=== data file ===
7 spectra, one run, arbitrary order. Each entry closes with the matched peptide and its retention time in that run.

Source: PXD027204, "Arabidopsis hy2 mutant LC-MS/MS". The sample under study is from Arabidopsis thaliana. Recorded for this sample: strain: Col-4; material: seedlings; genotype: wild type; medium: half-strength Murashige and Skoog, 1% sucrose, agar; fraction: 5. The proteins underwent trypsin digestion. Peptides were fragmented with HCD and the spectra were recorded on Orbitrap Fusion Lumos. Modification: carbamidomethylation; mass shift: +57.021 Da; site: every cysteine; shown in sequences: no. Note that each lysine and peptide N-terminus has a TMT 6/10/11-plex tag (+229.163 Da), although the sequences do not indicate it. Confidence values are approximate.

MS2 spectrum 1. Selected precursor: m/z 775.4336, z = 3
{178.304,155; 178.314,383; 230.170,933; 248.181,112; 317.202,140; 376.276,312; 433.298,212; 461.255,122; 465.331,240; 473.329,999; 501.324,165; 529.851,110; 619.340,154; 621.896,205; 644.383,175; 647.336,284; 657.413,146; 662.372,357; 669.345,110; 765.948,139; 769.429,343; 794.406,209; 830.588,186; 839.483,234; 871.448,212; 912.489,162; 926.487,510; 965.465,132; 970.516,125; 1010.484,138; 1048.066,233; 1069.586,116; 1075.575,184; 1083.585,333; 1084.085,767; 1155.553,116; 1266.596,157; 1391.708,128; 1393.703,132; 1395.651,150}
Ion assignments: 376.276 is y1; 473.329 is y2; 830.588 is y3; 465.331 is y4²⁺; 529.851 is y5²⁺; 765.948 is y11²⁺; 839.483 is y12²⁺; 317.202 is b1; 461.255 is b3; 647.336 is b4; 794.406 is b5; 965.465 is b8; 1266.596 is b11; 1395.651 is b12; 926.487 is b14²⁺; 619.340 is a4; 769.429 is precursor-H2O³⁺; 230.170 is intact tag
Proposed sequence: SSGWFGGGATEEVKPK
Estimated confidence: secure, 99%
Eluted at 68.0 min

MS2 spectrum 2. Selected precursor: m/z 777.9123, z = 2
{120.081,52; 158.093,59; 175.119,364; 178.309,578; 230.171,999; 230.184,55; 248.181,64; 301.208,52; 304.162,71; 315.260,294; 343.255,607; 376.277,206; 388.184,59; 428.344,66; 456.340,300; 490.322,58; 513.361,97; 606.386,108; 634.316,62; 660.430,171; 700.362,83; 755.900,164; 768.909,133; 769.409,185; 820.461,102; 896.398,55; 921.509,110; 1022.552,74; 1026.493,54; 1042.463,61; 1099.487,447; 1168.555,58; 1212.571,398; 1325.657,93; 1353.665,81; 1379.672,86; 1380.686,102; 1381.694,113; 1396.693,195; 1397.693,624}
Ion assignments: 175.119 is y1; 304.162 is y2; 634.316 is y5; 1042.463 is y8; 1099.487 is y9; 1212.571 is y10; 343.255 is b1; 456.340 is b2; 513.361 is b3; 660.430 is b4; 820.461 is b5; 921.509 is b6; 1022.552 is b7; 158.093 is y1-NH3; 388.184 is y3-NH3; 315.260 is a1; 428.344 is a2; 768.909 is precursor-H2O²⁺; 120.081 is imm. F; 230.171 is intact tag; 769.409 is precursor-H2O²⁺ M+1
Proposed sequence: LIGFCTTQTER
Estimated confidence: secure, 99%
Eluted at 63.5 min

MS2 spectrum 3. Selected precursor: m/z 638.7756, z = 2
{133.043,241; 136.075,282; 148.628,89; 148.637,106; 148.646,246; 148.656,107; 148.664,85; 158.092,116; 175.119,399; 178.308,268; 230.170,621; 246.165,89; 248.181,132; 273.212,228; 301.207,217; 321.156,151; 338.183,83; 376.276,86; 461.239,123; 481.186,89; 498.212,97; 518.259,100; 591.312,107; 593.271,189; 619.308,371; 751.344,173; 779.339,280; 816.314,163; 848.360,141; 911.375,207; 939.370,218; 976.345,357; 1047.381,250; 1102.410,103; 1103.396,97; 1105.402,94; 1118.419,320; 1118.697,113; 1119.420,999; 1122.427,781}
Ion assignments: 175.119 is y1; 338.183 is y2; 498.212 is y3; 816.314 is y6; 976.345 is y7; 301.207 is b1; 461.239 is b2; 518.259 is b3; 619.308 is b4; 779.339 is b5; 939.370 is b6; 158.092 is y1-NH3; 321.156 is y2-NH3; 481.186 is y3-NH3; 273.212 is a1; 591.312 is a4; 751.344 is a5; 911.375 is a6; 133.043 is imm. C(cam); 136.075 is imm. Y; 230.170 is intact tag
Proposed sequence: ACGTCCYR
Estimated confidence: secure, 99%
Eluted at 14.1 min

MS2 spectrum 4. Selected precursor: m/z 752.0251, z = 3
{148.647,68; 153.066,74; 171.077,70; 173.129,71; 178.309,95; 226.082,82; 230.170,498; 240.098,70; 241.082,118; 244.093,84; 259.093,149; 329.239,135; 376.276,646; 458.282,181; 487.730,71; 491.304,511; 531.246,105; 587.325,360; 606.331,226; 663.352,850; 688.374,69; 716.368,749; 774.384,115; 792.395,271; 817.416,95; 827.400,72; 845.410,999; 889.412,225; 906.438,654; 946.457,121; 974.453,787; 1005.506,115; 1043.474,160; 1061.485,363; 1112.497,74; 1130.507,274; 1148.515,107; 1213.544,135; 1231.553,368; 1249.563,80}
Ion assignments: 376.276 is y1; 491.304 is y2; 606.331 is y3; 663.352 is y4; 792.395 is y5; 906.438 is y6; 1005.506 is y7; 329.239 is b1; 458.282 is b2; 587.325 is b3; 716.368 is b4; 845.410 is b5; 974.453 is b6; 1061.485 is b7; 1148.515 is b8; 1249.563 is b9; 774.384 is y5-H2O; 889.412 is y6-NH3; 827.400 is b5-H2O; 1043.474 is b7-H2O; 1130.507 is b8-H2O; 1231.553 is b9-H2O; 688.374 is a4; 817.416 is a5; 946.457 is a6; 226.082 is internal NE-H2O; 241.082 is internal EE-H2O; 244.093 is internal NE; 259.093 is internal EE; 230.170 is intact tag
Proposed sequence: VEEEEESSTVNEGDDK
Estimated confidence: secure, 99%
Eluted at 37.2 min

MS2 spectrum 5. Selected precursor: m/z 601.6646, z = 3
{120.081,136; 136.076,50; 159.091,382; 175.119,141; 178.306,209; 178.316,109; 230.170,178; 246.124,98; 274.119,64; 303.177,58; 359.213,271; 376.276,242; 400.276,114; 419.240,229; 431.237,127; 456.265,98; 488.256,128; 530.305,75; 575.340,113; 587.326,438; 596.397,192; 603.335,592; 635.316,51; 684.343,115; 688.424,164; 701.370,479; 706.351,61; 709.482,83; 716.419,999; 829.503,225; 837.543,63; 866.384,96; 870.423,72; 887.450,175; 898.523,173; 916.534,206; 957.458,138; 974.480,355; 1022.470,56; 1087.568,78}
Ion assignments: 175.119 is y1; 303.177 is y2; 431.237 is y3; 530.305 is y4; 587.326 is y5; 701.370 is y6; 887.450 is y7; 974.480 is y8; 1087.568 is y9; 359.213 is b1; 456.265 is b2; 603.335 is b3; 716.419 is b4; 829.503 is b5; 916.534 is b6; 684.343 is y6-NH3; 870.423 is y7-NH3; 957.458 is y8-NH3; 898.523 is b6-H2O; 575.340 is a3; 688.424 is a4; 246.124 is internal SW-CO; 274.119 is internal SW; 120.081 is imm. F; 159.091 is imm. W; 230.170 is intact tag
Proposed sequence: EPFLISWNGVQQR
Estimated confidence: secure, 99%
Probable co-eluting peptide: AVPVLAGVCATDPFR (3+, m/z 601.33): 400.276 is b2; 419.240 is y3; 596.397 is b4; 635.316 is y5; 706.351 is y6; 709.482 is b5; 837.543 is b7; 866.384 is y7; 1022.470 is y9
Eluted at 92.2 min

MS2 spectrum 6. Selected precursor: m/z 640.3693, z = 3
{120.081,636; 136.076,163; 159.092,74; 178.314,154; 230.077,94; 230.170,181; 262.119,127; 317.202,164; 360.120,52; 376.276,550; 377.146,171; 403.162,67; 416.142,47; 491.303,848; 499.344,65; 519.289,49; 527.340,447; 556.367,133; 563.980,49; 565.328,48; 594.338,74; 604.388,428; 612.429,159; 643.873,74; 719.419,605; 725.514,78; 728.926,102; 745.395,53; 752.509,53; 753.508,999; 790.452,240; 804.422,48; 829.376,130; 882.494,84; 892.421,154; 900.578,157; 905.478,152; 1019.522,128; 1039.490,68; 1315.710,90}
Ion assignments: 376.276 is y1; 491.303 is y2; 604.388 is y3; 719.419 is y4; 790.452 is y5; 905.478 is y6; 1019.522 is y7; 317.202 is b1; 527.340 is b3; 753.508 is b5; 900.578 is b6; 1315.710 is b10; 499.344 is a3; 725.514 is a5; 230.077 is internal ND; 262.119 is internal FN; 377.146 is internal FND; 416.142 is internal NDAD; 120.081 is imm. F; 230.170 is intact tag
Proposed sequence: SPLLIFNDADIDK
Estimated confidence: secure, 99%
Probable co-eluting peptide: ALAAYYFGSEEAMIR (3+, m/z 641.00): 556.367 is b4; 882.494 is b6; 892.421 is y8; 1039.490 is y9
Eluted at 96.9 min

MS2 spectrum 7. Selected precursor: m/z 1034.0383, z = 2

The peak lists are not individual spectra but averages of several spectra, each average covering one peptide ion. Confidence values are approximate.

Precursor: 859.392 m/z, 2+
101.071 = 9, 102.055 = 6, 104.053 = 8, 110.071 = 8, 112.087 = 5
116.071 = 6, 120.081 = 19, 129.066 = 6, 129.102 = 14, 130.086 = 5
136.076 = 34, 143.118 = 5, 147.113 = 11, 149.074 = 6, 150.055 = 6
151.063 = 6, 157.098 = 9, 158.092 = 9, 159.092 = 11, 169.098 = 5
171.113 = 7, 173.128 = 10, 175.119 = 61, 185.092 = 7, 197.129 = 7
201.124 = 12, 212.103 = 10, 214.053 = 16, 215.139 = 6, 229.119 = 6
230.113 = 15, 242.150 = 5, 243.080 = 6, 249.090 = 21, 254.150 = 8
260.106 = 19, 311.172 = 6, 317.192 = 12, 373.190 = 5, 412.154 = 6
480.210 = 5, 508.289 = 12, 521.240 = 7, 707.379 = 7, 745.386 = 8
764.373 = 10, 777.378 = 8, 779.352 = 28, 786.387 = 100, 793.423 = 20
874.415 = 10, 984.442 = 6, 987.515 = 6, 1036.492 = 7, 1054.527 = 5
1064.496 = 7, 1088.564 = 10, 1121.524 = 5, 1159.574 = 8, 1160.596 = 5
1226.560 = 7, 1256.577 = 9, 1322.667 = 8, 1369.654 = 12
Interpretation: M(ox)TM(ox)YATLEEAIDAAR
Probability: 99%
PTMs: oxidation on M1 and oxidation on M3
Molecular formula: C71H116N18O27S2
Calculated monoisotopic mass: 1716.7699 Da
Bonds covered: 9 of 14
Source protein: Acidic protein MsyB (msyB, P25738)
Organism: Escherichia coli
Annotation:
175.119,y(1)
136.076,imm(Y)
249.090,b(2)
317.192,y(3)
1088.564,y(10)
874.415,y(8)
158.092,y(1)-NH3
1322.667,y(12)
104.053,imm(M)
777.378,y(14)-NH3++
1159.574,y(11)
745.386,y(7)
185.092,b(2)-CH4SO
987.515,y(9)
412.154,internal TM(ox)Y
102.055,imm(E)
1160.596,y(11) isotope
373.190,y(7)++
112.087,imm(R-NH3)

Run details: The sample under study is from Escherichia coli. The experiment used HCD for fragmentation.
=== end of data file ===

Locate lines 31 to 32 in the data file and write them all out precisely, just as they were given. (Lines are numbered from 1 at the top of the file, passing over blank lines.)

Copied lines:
Estimated confidence: secure, 99%
Probable co-eluting peptide: AVPVLAGVCATDPFR (3+, m/z 601.33): 400.276 is b2; 419.240 is y3; 596.397 is b4; 635.316 is y5; 706.351 is y6; 709.482 is b5; 837.543 is b7; 866.384 is y7; 1022.470 is y9